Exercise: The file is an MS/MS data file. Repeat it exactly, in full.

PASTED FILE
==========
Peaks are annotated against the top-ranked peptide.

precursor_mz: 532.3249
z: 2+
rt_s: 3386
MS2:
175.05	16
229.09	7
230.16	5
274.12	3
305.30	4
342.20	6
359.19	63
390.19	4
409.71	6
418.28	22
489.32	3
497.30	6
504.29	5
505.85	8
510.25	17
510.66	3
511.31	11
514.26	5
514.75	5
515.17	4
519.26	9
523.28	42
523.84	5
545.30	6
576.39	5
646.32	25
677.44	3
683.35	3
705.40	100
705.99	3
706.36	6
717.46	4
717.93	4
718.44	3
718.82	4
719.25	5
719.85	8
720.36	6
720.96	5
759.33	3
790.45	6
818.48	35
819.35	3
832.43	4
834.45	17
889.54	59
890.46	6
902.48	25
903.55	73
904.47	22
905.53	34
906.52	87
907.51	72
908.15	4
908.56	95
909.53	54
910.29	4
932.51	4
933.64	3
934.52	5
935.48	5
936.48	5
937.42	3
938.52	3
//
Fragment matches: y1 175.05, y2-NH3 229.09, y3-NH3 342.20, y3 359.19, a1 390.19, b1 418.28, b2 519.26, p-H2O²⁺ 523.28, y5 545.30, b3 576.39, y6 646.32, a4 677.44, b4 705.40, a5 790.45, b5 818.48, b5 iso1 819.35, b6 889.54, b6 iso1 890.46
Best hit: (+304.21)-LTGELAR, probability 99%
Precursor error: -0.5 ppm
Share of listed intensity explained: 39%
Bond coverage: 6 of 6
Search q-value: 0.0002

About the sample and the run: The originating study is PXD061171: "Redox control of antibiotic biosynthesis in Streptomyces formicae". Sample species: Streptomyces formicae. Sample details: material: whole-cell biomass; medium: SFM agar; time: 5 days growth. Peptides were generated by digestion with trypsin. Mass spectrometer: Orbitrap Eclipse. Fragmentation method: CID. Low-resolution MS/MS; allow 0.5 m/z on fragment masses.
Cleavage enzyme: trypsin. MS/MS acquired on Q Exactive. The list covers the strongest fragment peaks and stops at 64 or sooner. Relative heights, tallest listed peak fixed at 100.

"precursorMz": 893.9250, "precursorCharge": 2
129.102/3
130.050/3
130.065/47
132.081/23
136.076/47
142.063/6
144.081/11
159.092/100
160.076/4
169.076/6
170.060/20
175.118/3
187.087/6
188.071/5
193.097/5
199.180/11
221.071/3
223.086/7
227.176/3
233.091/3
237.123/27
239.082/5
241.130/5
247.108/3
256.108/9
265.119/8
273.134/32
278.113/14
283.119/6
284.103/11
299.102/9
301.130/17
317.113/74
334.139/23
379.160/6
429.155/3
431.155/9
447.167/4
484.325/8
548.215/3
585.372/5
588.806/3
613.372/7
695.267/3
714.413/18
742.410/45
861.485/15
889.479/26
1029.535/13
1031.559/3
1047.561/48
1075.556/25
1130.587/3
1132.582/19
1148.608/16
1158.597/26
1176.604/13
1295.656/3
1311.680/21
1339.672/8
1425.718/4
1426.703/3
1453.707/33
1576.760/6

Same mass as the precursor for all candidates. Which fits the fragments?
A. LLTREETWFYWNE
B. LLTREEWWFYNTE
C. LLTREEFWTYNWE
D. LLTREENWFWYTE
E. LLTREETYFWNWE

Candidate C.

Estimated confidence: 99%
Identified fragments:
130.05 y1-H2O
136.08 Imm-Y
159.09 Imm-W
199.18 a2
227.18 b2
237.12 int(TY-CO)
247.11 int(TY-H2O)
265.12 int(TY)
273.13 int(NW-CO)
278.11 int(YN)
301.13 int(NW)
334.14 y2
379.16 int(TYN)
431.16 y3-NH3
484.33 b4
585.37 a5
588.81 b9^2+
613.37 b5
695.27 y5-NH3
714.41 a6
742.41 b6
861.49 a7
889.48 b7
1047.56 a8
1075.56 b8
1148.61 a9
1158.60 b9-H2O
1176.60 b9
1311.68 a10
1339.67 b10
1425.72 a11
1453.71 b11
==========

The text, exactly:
Peaks are annotated against the top-ranked peptide.

precursor_mz: 532.3249
z: 2+
rt_s: 3386
MS2:
175.05	16
229.09	7
230.16	5
274.12	3
305.30	4
342.20	6
359.19	63
390.19	4
409.71	6
418.28	22
489.32	3
497.30	6
504.29	5
505.85	8
510.25	17
510.66	3
511.31	11
514.26	5
514.75	5
515.17	4
519.26	9
523.28	42
523.84	5
545.30	6
576.39	5
646.32	25
677.44	3
683.35	3
705.40	100
705.99	3
706.36	6
717.46	4
717.93	4
718.44	3
718.82	4
719.25	5
719.85	8
720.36	6
720.96	5
759.33	3
790.45	6
818.48	35
819.35	3
832.43	4
834.45	17
889.54	59
890.46	6
902.48	25
903.55	73
904.47	22
905.53	34
906.52	87
907.51	72
908.15	4
908.56	95
909.53	54
910.29	4
932.51	4
933.64	3
934.52	5
935.48	5
936.48	5
937.42	3
938.52	3
//
Fragment matches: y1 175.05, y2-NH3 229.09, y3-NH3 342.20, y3 359.19, a1 390.19, b1 418.28, b2 519.26, p-H2O²⁺ 523.28, y5 545.30, b3 576.39, y6 646.32, a4 677.44, b4 705.40, a5 790.45, b5 818.48, b5 iso1 819.35, b6 889.54, b6 iso1 890.46
Best hit: (+304.21)-LTGELAR, probability 99%
Precursor error: -0.5 ppm
Share of listed intensity explained: 39%
Bond coverage: 6 of 6
Search q-value: 0.0002

About the sample and the run: The originating study is PXD061171: "Redox control of antibiotic biosynthesis in Streptomyces formicae". Sample species: Streptomyces formicae. Sample details: material: whole-cell biomass; medium: SFM agar; time: 5 days growth. Peptides were generated by digestion with trypsin. Mass spectrometer: Orbitrap Eclipse. Fragmentation method: CID. Low-resolution MS/MS; allow 0.5 m/z on fragment masses.
Cleavage enzyme: trypsin. MS/MS acquired on Q Exactive. The list covers the strongest fragment peaks and stops at 64 or sooner. Relative heights, tallest listed peak fixed at 100.

"precursorMz": 893.9250, "precursorCharge": 2
129.102/3
130.050/3
130.065/47
132.081/23
136.076/47
142.063/6
144.081/11
159.092/100
160.076/4
169.076/6
170.060/20
175.118/3
187.087/6
188.071/5
193.097/5
199.180/11
221.071/3
223.086/7
227.176/3
233.091/3
237.123/27
239.082/5
241.130/5
247.108/3
256.108/9
265.119/8
273.134/32
278.113/14
283.119/6
284.103/11
299.102/9
301.130/17
317.113/74
334.139/23
379.160/6
429.155/3
431.155/9
447.167/4
484.325/8
548.215/3
585.372/5
588.806/3
613.372/7
695.267/3
714.413/18
742.410/45
861.485/15
889.479/26
1029.535/13
1031.559/3
1047.561/48
1075.556/25
1130.587/3
1132.582/19
1148.608/16
1158.597/26
1176.604/13
1295.656/3
1311.680/21
1339.672/8
1425.718/4
1426.703/3
1453.707/33
1576.760/6

Same mass as the precursor for all candidates. Which fits the fragments?
A. LLTREETWFYWNE
B. LLTREEWWFYNTE
C. LLTREEFWTYNWE
D. LLTREENWFWYTE
E. LLTREETYFWNWE

Candidate C.

Estimated confidence: 99%
Identified fragments:
130.05 y1-H2O
136.08 Imm-Y
159.09 Imm-W
199.18 a2
227.18 b2
237.12 int(TY-CO)
247.11 int(TY-H2O)
265.12 int(TY)
273.13 int(NW-CO)
278.11 int(YN)
301.13 int(NW)
334.14 y2
379.16 int(TYN)
431.16 y3-NH3
484.33 b4
585.37 a5
588.81 b9^2+
613.37 b5
695.27 y5-NH3
714.41 a6
742.41 b6
861.49 a7
889.48 b7
1047.56 a8
1075.56 b8
1148.61 a9
1158.60 b9-H2O
1176.60 b9
1311.68 a10
1339.67 b10
1425.72 a11
1453.71 b11